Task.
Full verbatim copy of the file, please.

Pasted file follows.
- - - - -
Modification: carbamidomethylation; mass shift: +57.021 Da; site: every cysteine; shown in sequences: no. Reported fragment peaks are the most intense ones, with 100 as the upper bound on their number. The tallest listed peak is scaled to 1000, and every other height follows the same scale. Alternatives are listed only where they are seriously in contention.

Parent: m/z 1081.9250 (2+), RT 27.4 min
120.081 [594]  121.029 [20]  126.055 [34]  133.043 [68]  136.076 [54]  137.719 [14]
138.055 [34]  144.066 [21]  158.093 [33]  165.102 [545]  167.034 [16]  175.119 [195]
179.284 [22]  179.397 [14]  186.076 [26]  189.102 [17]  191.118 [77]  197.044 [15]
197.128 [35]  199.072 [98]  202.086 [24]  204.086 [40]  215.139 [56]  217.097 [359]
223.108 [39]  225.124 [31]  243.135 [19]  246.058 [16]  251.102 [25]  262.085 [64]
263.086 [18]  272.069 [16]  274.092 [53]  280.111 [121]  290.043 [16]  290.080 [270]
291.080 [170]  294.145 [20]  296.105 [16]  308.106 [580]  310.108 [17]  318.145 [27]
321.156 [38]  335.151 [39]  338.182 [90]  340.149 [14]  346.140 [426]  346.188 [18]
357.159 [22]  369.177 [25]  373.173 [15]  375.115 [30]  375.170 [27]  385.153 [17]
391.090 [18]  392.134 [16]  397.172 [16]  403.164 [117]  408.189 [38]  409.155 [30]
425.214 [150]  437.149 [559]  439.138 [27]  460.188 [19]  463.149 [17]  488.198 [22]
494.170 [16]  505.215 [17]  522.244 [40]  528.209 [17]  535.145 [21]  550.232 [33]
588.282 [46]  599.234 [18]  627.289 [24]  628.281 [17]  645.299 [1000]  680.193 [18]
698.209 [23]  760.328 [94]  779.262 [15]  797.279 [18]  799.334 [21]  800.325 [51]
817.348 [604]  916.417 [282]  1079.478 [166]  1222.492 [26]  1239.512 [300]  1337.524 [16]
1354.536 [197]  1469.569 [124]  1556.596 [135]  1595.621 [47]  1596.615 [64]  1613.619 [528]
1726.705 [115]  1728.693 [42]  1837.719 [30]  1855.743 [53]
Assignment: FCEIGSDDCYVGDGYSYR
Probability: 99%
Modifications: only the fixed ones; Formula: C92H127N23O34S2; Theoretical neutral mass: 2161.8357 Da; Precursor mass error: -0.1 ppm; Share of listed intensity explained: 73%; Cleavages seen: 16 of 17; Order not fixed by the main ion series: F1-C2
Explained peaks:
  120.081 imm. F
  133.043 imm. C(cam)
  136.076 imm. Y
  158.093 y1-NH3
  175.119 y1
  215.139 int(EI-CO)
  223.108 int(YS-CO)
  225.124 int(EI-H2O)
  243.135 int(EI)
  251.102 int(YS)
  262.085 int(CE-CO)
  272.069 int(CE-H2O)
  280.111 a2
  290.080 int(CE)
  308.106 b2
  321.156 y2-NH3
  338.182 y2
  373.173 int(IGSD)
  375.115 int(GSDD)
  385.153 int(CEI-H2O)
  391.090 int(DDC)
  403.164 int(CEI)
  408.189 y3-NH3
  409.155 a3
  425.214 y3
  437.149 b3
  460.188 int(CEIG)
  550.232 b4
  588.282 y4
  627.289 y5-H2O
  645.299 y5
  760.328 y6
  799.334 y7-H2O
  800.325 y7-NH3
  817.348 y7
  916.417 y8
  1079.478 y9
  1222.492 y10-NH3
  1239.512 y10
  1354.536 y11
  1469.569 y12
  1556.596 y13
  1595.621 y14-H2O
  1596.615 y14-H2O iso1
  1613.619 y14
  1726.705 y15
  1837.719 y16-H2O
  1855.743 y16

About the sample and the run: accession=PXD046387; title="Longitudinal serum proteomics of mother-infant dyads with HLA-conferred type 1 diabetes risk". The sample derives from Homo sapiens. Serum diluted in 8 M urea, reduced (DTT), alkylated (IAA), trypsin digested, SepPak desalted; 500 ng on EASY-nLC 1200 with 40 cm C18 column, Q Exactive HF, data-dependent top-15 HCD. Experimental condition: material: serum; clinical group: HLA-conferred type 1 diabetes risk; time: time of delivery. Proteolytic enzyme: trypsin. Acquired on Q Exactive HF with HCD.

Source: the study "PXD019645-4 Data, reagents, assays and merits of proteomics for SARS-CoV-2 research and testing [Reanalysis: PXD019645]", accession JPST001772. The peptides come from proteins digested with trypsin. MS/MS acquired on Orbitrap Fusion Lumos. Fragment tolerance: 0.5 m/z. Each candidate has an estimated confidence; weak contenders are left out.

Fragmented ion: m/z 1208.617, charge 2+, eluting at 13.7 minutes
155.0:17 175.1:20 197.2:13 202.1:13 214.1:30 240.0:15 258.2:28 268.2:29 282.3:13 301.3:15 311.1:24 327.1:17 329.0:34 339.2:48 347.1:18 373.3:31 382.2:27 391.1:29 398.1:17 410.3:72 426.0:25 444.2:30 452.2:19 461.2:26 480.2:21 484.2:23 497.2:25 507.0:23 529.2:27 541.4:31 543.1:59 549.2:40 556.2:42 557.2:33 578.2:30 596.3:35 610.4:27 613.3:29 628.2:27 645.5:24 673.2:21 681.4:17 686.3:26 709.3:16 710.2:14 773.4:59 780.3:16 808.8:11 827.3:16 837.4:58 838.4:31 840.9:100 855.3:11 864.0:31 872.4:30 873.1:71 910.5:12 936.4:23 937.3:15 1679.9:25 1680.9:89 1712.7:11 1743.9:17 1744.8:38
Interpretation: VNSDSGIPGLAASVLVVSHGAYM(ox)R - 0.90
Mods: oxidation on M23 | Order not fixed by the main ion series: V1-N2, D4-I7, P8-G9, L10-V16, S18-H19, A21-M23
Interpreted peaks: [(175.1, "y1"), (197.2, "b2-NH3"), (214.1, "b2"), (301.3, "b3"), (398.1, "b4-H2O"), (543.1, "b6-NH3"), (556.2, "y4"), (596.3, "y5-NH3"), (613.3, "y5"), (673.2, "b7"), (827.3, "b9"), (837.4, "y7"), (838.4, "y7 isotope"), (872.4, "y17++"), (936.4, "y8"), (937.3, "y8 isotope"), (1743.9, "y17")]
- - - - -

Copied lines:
Modification: carbamidomethylation; mass shift: +57.021 Da; site: every cysteine; shown in sequences: no. Reported fragment peaks are the most intense ones, with 100 as the upper bound on their number. The tallest listed peak is scaled to 1000, and every other height follows the same scale. Alternatives are listed only where they are seriously in contention.

Parent: m/z 1081.9250 (2+), RT 27.4 min
120.081 [594]  121.029 [20]  126.055 [34]  133.043 [68]  136.076 [54]  137.719 [14]
138.055 [34]  144.066 [21]  158.093 [33]  165.102 [545]  167.034 [16]  175.119 [195]
179.284 [22]  179.397 [14]  186.076 [26]  189.102 [17]  191.118 [77]  197.044 [15]
197.128 [35]  199.072 [98]  202.086 [24]  204.086 [40]  215.139 [56]  217.097 [359]
223.108 [39]  225.124 [31]  243.135 [19]  246.058 [16]  251.102 [25]  262.085 [64]
263.086 [18]  272.069 [16]  274.092 [53]  280.111 [121]  290.043 [16]  290.080 [270]
291.080 [170]  294.145 [20]  296.105 [16]  308.106 [580]  310.108 [17]  318.145 [27]
321.156 [38]  335.151 [39]  338.182 [90]  340.149 [14]  346.140 [426]  346.188 [18]
357.159 [22]  369.177 [25]  373.173 [15]  375.115 [30]  375.170 [27]  385.153 [17]
391.090 [18]  392.134 [16]  397.172 [16]  403.164 [117]  408.189 [38]  409.155 [30]
425.214 [150]  437.149 [559]  439.138 [27]  460.188 [19]  463.149 [17]  488.198 [22]
494.170 [16]  505.215 [17]  522.244 [40]  528.209 [17]  535.145 [21]  550.232 [33]
588.282 [46]  599.234 [18]  627.289 [24]  628.281 [17]  645.299 [1000]  680.193 [18]
698.209 [23]  760.328 [94]  779.262 [15]  797.279 [18]  799.334 [21]  800.325 [51]
817.348 [604]  916.417 [282]  1079.478 [166]  1222.492 [26]  1239.512 [300]  1337.524 [16]
1354.536 [197]  1469.569 [124]  1556.596 [135]  1595.621 [47]  1596.615 [64]  1613.619 [528]
1726.705 [115]  1728.693 [42]  1837.719 [30]  1855.743 [53]
Assignment: FCEIGSDDCYVGDGYSYR
Probability: 99%
Modifications: only the fixed ones; Formula: C92H127N23O34S2; Theoretical neutral mass: 2161.8357 Da; Precursor mass error: -0.1 ppm; Share of listed intensity explained: 73%; Cleavages seen: 16 of 17; Order not fixed by the main ion series: F1-C2
Explained peaks:
  120.081 imm. F
  133.043 imm. C(cam)
  136.076 imm. Y
  158.093 y1-NH3
  175.119 y1
  215.139 int(EI-CO)
  223.108 int(YS-CO)
  225.124 int(EI-H2O)
  243.135 int(EI)
  251.102 int(YS)
  262.085 int(CE-CO)
  272.069 int(CE-H2O)
  280.111 a2
  290.080 int(CE)
  308.106 b2
  321.156 y2-NH3
  338.182 y2
  373.173 int(IGSD)
  375.115 int(GSDD)
  385.153 int(CEI-H2O)
  391.090 int(DDC)
  403.164 int(CEI)
  408.189 y3-NH3
  409.155 a3
  425.214 y3
  437.149 b3
  460.188 int(CEIG)
  550.232 b4
  588.282 y4
  627.289 y5-H2O
  645.299 y5
  760.328 y6
  799.334 y7-H2O
  800.325 y7-NH3
  817.348 y7
  916.417 y8
  1079.478 y9
  1222.492 y10-NH3
  1239.512 y10
  1354.536 y11
  1469.569 y12
  1556.596 y13
  1595.621 y14-H2O
  1596.615 y14-H2O iso1
  1613.619 y14
  1726.705 y15
  1837.719 y16-H2O
  1855.743 y16

About the sample and the run: accession=PXD046387; title="Longitudinal serum proteomics of mother-infant dyads with HLA-conferred type 1 diabetes risk". The sample derives from Homo sapiens. Serum diluted in 8 M urea, reduced (DTT), alkylated (IAA), trypsin digested, SepPak desalted; 500 ng on EASY-nLC 1200 with 40 cm C18 column, Q Exactive HF, data-dependent top-15 HCD. Experimental condition: material: serum; clinical group: HLA-conferred type 1 diabetes risk; time: time of delivery. Proteolytic enzyme: trypsin. Acquired on Q Exactive HF with HCD.

Source: the study "PXD019645-4 Data, reagents, assays and merits of proteomics for SARS-CoV-2 research and testing [Reanalysis: PXD019645]", accession JPST001772. The peptides come from proteins digested with trypsin. MS/MS acquired on Orbitrap Fusion Lumos. Fragment tolerance: 0.5 m/z. Each candidate has an estimated confidence; weak contenders are left out.

Fragmented ion: m/z 1208.617, charge 2+, eluting at 13.7 minutes
155.0:17 175.1:20 197.2:13 202.1:13 214.1:30 240.0:15 258.2:28 268.2:29 282.3:13 301.3:15 311.1:24 327.1:17 329.0:34 339.2:48 347.1:18 373.3:31 382.2:27 391.1:29 398.1:17 410.3:72 426.0:25 444.2:30 452.2:19 461.2:26 480.2:21 484.2:23 497.2:25 507.0:23 529.2:27 541.4:31 543.1:59 549.2:40 556.2:42 557.2:33 578.2:30 596.3:35 610.4:27 613.3:29 628.2:27 645.5:24 673.2:21 681.4:17 686.3:26 709.3:16 710.2:14 773.4:59 780.3:16 808.8:11 827.3:16 837.4:58 838.4:31 840.9:100 855.3:11 864.0:31 872.4:30 873.1:71 910.5:12 936.4:23 937.3:15 1679.9:25 1680.9:89 1712.7:11 1743.9:17 1744.8:38
Interpretation: VNSDSGIPGLAASVLVVSHGAYM(ox)R - 0.90
Mods: oxidation on M23 | Order not fixed by the main ion series: V1-N2, D4-I7, P8-G9, L10-V16, S18-H19, A21-M23
Interpreted peaks: [(175.1, "y1"), (197.2, "b2-NH3"), (214.1, "b2"), (301.3, "b3"), (398.1, "b4-H2O"), (543.1, "b6-NH3"), (556.2, "y4"), (596.3, "y5-NH3"), (613.3, "y5"), (673.2, "b7"), (827.3, "b9"), (837.4, "y7"), (838.4, "y7 isotope"), (872.4, "y17++"), (936.4, "y8"), (937.3, "y8 isotope"), (1743.9, "y17")]